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Loss Trafficking Rules Under the Federal Fiscal Court Microscope
An official decree which was published citing that the German loss trafficking rules are binding upon all tax offices, is now subject to a decision of the German Fiscal Court. German loss trafficking rules currently stipulate that existing losses and loss carry forwards are lost pro rata if, within a term of five years, more than 25% of the shares in a corporation are (directly or indirectly) transferred to a single acquirer. If more than 50% are transferred, losses and loss carry forwards are lost to a full extent. If the transfer takes place during the fiscal year, the German fiscal authorities state that not only are the loss carry forwards lost after the share transfer, but also that a profit of the ongoing fiscal year derived in the period prior to the transfer cannot be set off against existing loss carry forwards. Taxand Germany takes a look at the loss trafficking rules in question and assesses whether, in their current form, they are in line with the German Constitution.
In its decision dated 30 November 2011, the German Federal Fiscal Court had to decide upon the following case. In July 2008, 50% of the shares in a German GmbH were transferred. As of 31 December 2007, a loss carry forward of EUR 60,000 was assessed. The profit generated by the GmbH in 2008 prior to the share transfer amounted to more than EUR 60, 000. On the basis of the German loss trafficking rules and the official decree by the Federal Ministry of Finance, the tax office considered only EUR 30,000 of the loss carry forwards and allowed a set-off against the profits generated prior to the share transfer only to that extent. In their view, the other 50% of the loss carry forwards could not be utilised as a result of the loss trafficking rules, while the GmbH wanted to achieve a full utilisation of the loss carry forward of EUR 60,000.
The Federal Fiscal Court has contradicted the respective view of the Federal Ministry of Finance in the decree, as the wording of the law does not support this restrictive interpretation. It has, therefore, decided that profits generated in the period prior to the transfer can be set off against existing loss carry forwards. The tax authorities have not yet reacted as to whether this judgment will be applied in other cases as well, and whether the decree in question will be amended accordingly.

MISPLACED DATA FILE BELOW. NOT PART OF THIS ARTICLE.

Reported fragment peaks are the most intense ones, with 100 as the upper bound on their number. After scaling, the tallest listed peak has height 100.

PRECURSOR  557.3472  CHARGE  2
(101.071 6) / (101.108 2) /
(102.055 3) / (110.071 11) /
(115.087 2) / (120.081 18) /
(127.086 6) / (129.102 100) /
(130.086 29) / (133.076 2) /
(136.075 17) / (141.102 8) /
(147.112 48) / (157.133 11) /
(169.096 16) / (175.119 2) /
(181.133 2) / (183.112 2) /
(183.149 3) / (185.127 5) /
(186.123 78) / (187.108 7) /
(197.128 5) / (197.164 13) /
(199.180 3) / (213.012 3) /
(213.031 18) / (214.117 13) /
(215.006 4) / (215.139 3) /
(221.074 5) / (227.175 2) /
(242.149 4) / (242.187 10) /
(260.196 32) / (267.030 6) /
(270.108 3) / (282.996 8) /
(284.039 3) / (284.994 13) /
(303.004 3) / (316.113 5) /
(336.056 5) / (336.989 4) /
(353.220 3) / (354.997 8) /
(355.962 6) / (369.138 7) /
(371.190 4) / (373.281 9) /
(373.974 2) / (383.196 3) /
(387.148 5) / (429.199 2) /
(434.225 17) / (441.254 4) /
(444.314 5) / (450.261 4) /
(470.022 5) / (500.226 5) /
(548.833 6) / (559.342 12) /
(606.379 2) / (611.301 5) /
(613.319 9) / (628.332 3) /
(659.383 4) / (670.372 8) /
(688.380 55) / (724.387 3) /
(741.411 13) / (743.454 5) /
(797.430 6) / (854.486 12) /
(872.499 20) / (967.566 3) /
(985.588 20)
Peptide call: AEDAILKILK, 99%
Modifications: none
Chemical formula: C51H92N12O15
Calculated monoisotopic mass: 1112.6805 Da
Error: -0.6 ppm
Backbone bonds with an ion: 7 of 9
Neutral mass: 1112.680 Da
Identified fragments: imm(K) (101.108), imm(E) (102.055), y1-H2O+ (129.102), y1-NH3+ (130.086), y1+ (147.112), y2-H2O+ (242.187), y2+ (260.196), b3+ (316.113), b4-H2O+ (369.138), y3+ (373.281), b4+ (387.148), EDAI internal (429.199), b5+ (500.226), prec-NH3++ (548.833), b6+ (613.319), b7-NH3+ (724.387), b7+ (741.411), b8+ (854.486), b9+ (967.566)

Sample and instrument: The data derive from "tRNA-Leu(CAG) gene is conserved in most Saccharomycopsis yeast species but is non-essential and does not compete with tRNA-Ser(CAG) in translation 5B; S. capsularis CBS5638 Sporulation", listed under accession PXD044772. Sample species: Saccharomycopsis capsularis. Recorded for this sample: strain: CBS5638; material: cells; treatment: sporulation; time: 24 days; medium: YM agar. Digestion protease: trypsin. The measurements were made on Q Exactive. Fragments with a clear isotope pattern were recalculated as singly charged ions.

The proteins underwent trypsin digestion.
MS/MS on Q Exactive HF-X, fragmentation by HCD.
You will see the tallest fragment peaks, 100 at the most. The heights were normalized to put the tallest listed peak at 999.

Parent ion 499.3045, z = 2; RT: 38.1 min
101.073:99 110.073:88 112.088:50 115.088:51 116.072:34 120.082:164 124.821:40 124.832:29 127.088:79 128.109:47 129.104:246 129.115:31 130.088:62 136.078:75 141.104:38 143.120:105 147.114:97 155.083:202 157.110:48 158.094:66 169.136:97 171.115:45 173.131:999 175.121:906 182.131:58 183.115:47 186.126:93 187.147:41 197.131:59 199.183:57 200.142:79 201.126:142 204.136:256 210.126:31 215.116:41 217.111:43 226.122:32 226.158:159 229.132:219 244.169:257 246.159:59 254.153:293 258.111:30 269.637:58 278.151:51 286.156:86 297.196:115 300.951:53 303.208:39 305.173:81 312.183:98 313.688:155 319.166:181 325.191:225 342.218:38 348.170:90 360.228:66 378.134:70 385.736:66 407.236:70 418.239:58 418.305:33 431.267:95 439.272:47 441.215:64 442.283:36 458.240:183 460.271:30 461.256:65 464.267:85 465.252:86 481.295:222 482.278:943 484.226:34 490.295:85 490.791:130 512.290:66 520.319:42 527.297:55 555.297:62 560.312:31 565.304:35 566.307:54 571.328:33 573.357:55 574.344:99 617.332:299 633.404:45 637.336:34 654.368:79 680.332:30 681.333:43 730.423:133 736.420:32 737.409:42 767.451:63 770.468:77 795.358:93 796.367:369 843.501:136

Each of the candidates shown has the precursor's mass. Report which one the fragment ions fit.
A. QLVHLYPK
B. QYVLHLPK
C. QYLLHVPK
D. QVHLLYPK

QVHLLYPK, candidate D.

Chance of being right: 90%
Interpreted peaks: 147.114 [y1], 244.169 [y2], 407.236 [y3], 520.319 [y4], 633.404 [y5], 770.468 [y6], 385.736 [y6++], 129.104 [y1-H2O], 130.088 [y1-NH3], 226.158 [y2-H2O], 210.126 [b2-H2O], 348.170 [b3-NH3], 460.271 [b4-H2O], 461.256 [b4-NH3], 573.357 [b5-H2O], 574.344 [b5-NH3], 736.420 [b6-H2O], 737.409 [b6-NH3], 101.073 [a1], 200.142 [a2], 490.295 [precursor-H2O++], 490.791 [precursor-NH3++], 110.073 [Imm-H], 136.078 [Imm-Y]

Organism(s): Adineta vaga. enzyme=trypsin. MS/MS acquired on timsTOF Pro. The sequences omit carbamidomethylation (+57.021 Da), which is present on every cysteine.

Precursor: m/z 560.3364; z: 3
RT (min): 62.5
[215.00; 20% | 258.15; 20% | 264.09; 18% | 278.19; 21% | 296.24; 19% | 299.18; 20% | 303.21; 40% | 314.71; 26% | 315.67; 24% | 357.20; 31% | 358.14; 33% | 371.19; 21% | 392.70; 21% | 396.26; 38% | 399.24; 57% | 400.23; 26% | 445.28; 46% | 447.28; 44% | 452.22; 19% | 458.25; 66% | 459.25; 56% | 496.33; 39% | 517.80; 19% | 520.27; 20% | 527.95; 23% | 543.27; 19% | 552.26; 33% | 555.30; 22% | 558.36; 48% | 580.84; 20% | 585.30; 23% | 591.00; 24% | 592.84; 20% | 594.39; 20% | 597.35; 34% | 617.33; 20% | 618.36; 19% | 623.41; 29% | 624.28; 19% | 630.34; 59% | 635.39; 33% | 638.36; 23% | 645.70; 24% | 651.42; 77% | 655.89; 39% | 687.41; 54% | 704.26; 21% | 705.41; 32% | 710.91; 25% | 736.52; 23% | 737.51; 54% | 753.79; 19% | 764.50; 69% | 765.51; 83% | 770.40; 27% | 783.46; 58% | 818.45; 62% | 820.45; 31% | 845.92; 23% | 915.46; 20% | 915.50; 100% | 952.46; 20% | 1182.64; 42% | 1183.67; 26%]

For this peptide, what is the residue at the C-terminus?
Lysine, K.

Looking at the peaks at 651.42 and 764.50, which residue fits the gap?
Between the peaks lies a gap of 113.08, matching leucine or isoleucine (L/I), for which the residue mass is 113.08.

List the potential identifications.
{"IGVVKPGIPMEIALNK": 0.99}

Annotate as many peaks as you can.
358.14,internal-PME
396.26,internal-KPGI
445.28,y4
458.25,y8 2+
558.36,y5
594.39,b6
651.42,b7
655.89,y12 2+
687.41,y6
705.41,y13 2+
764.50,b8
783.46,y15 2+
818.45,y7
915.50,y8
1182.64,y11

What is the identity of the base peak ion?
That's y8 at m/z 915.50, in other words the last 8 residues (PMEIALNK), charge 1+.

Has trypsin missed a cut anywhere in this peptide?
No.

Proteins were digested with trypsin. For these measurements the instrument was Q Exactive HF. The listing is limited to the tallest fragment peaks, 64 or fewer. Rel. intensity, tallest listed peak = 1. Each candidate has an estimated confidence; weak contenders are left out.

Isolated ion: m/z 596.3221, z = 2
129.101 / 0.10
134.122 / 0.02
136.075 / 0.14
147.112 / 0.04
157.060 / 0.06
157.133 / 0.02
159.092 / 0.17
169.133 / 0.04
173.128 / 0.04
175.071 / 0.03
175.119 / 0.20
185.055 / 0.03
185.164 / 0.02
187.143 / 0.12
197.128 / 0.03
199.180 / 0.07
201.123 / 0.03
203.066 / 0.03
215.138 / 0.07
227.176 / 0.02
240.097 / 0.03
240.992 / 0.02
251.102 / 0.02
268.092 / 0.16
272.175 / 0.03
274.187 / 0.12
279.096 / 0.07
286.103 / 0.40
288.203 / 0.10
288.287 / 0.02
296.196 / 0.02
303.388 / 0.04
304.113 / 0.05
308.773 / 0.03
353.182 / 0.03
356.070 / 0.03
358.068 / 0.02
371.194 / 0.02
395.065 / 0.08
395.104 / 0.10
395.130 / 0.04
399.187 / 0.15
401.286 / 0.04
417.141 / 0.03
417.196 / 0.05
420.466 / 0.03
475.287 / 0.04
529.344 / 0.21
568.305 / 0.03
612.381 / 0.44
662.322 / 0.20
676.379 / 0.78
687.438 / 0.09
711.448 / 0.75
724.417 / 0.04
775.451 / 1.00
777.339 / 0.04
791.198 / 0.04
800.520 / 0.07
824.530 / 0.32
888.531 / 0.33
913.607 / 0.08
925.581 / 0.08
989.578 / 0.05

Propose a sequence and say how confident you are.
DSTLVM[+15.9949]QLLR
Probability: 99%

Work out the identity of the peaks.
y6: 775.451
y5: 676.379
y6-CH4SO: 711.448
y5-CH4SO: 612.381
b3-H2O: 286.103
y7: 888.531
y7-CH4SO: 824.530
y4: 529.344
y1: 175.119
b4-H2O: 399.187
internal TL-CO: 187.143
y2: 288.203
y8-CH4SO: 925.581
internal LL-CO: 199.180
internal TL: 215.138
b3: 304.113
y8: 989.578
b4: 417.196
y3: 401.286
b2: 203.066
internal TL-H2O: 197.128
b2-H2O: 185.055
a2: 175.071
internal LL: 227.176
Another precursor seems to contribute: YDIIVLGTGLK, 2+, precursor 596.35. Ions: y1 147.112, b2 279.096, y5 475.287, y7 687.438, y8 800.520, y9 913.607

In cases like this one, where a transfer takes place during the fiscal year, it should be noted that the tax authorities tend to apply a restrictive approach by applying the German rules of minimum taxation (whereby a profit up to EUR 1 million can be set off against loss carry forwards without restrictions, while any profit exceeding EUR 1 million can only be neutralised up to 60%), on a pro-rata basis. As a result, a share transfer at the end of June should lead to the fact that a profit of EUR 1 million cannot be set off against loss carry forwards without restrictions, but a profit of only EUR 500,000 can. This practice has not been subject to the court's decision as the amounts in question were too low, so the above described practice was not relevant.
However, the court already raised concerns in 2010 that it might not be in line with the Constitution if utilisation of losses is denied before they ultimately vanish.
In cases where a German corporation has loss carry forwards and where its shares are transferred on a date during the year, it is recommended to file an appeal or a lawsuit in case a full set-off of the ongoing profits of that year (with the existing loss carry forwards) is not accepted by the tax office. The appeal should refer to the above described decision of the Federal Fiscal Court. Furthermore, it is recommended businesses file appeals for assessment notices where the German loss trafficking rules apply, as the Federal Constitutional Court will decide upon the question whether or not the German loss trafficking rules, in their current form, are in line with the German Constitution.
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